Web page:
A sit-stand workstation is a desktop-mounted device or an adjustable height work surface or table, which allows users to easily alternate between working from a seated position to a standing position. Many types of sit-stand products have been developed over the years to accommodate this growing trend.
The photos below show a small example of the types of sit-stand products available and that are recommended through Upstate Ergonomics. Current desks can also many times be retrofitted with a sit-stand mechanism.
Visit http://www.upstate.edu/hr/document/intra/sit_stand.pdf for product details and ordering information for sit-stand workstations.
What are the advantages of standing?
- Burns more calories compared to sitting (20% increase)
- Reduces strain on the lower back from prolonged sitting
- Increases muscle activity compared to sitting
- Combats a sedentary lifestyle compared to sitting
What are the disadvantages of standing?
- Sitting uses less energy and helps stabilize the body to perform fine motor tasks like computer work or fine micro-surgery
- Standing is not a substitute for exercise
- Increases pressure cartilage in the knees, hips and balls of the feet
- Requires 20% more energy than sitting placing greater strain on the circulatory system and making people prone to using awkward postures to compensate for fatigue
- Decreased privacy due to standing above colleagues
- "Bad" standing posture can lead to locking knees, weaker abdominal muscles (causes people to sway back), or standing on one leg (causing asymmetry throughout the entire spine) to obtain relief
Are sit-stand workstations effective?
Studies of sit-stand workstations have found little evidence of widespread benefits and users typically only stand for very short-periods (15 minutes or less total per day). Other studies have found that the use of sit-stand workstations rapidly declines so that after 1 month a majority of people are sitting all the time, so compliance can be problematic.
Who can benefit from a sit-stand workstation?
If you have little or no back pain while you are sitting, have a job that requires you to frequently leave your desk, or have a flexible work schedule and can occasionally leave your desk when you want, then you probably do not need a sit-stand workstation.
However, if you experience pain or discomfort from prolonged sitting and/or work exclusively at a computer >6 hours per day without being able to leave your desk, a sit-stand workstation might help you. Also having the option to move between sitting and standing positions can help you maintain comfortable working postures throughout the day.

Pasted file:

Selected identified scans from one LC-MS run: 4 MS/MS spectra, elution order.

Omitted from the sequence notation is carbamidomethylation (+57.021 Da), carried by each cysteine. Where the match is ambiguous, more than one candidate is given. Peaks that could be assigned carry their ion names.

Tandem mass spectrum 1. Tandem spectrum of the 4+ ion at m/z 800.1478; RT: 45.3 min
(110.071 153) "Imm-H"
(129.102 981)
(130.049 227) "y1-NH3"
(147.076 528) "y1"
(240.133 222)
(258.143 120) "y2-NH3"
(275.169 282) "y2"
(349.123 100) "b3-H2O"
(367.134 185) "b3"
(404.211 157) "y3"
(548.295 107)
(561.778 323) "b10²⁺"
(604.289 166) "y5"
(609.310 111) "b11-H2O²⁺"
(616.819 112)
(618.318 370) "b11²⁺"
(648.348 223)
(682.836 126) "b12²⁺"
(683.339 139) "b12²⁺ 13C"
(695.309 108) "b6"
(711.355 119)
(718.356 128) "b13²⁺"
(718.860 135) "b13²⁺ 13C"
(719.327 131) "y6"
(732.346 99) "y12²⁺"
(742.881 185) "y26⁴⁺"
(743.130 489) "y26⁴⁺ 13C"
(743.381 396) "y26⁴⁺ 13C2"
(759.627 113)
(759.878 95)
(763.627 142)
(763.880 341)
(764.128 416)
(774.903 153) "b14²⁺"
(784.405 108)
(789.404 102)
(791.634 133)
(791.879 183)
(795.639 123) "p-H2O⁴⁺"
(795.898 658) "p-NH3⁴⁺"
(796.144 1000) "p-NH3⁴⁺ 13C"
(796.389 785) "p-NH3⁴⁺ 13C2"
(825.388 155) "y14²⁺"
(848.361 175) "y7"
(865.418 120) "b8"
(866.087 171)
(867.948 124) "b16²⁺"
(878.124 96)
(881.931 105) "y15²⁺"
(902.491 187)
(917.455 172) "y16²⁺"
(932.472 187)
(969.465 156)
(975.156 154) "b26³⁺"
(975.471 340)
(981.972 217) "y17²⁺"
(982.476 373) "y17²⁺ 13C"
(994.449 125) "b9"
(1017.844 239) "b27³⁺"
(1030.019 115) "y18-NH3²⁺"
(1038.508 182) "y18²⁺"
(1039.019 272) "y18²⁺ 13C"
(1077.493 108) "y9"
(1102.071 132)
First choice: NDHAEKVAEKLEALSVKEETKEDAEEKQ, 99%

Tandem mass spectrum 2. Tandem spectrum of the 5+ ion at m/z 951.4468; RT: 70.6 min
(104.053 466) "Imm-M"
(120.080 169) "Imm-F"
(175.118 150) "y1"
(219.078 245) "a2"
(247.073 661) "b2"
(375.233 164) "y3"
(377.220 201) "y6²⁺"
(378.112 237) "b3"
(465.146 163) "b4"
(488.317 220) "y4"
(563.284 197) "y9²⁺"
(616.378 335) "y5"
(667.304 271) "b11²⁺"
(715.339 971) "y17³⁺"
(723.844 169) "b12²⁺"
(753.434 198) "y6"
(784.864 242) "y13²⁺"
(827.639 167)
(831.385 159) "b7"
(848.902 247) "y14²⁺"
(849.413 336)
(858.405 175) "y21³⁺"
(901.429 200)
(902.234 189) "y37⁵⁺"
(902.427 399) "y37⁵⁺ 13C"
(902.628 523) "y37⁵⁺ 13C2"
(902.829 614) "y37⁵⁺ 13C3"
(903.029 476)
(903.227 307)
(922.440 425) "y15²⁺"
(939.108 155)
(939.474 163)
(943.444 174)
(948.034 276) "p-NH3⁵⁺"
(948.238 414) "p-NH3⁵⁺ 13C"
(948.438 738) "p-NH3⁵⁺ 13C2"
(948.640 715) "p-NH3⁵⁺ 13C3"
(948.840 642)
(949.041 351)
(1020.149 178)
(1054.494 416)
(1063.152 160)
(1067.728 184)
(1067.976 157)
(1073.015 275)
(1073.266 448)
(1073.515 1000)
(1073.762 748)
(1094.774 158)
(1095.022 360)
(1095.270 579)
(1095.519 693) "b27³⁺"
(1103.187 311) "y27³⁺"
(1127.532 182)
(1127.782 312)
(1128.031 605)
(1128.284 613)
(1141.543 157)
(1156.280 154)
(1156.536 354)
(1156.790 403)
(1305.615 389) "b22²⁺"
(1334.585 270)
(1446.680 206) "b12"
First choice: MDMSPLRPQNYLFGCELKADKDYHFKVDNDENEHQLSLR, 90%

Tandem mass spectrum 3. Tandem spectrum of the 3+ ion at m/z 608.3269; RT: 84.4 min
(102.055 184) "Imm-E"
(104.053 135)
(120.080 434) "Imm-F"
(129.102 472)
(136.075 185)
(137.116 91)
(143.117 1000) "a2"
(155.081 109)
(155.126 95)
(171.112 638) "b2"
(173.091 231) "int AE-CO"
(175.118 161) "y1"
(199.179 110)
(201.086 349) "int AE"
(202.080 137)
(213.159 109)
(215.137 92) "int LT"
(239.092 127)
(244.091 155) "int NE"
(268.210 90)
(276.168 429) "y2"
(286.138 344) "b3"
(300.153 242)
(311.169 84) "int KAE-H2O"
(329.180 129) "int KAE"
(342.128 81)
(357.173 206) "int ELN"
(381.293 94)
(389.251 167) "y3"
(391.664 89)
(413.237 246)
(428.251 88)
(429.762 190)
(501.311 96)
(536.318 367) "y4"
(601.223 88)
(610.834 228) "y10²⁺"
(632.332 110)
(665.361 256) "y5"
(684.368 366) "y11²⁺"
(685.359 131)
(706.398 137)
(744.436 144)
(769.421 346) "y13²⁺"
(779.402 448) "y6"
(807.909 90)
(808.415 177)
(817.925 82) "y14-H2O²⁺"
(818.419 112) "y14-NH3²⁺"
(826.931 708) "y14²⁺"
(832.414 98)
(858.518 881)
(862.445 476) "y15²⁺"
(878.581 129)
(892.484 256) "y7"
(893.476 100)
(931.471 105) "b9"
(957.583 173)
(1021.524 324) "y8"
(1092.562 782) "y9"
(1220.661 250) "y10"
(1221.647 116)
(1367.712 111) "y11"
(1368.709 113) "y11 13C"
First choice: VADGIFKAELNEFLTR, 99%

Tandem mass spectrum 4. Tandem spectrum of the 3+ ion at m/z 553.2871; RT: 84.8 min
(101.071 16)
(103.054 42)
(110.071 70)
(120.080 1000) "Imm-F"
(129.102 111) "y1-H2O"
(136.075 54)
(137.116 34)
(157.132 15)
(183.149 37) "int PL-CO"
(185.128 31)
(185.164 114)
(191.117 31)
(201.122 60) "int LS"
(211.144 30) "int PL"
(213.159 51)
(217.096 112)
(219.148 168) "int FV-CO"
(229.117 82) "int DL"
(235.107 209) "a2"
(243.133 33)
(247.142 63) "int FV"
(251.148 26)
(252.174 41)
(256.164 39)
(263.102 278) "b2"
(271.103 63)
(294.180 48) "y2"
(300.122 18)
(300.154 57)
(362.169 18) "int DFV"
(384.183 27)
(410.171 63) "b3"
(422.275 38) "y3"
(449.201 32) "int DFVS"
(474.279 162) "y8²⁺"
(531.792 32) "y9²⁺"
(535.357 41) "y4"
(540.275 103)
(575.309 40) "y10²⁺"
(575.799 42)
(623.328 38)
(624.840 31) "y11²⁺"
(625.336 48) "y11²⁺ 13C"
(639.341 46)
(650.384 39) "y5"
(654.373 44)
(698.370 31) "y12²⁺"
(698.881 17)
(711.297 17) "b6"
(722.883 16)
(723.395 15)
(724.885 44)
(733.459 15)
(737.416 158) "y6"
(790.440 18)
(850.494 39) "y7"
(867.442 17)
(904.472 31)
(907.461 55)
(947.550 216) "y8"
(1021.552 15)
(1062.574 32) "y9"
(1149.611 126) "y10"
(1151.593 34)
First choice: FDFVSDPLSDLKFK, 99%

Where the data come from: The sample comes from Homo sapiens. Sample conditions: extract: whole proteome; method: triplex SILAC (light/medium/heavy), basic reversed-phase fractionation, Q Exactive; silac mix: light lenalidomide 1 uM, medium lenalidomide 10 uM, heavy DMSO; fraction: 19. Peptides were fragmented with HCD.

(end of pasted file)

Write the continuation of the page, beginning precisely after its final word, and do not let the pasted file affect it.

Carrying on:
What are my best postures for my workstation, sitting or standing?
The best option for users who face long hours of sedentary work is to use a combination of sitting and standing. The human body responds best to a balance between static and dynamic activity, between activity and recovery, between sitting and standing. You have to move, and you have to be supported in safe postures. You have to balance your day.
What makes a good sit-stand workstation?
A well-designed sit-stand workstation:
- Is height adjustable and can accommodate all users
- Has easy-to-adjust components
- Has a height-adjustable desk top with a height-adjustable keyboard tray that will fit sitting and standing users
- Has a monitor platform or arm that allows the top of the monitor to be set at the same height as the user’s eyes
- A keyboard and mouse at the same height that can be set at or slightly below elbow height. For most users, this requires the keyboard and mouse to recess below standard desk height. Tabletop models such as the VariDesk or Ergotron Workfit-TL, T and Z are not recommended without an added keyboard/mouse platform. Visit “Which Sit-Stand Device is Best?” on the Duke Ergonomics website to get more detailed information as to why tabletop models are not the best choice. Link:
I have a sit-stand workstation already, what can I do to maintain a healthy lifestyle?
- Make sure the keyboard/mouse height are at your elbow height, and the monitor height(s) are at or below your eye height, in both sitting and standing postures
- Use a supportive adjustable ergonomic chair when sitting
- Wear supportive shoes when standing, and replace them frequently
- Remember to alternate postures. Use a timer if it is hard to remember when to sit. Sit for every 20-30 minutes and stand for 8-10 minutes. Move around for 2 minutes.
Sources: ergo.human.cornell.edu; www.uclahealth.org; www.safety.duke.edu